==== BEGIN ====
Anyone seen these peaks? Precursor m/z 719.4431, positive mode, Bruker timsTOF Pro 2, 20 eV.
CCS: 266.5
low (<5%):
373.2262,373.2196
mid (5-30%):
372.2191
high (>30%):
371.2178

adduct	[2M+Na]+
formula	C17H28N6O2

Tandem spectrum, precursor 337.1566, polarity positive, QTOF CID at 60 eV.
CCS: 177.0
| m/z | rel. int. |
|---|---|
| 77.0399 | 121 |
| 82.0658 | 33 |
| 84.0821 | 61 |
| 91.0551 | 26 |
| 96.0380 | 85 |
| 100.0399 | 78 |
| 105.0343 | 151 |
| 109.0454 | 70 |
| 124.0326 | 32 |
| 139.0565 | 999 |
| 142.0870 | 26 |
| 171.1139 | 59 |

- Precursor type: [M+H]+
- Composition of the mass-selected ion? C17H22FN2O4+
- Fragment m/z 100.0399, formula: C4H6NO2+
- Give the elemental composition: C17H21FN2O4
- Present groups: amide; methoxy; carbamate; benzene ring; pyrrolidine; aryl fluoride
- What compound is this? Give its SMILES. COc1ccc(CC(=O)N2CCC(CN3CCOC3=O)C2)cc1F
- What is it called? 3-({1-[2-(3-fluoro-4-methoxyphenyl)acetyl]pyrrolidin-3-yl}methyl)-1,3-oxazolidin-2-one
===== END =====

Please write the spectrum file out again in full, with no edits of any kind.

Anyone seen these peaks? Precursor m/z 719.4431, positive mode, Bruker timsTOF Pro 2, 20 eV.
CCS: 266.5
low (<5%):
373.2262,373.2196
mid (5-30%):
372.2191
high (>30%):
371.2178

adduct	[2M+Na]+
formula	C17H28N6O2

Tandem spectrum, precursor 337.1566, polarity positive, QTOF CID at 60 eV.
CCS: 177.0
| m/z | rel. int. |
|---|---|
| 77.0399 | 121 |
| 82.0658 | 33 |
| 84.0821 | 61 |
| 91.0551 | 26 |
| 96.0380 | 85 |
| 100.0399 | 78 |
| 105.0343 | 151 |
| 109.0454 | 70 |
| 124.0326 | 32 |
| 139.0565 | 999 |
| 142.0870 | 26 |
| 171.1139 | 59 |

- Precursor type: [M+H]+
- Composition of the mass-selected ion? C17H22FN2O4+
- Fragment m/z 100.0399, formula: C4H6NO2+
- Give the elemental composition: C17H21FN2O4
- Present groups: amide; methoxy; carbamate; benzene ring; pyrrolidine; aryl fluoride
- What compound is this? Give its SMILES. COc1ccc(CC(=O)N2CCC(CN3CCOC3=O)C2)cc1F
- What is it called? 3-({1-[2-(3-fluoro-4-methoxyphenyl)acetyl]pyrrolidin-3-yl}methyl)-1,3-oxazolidin-2-one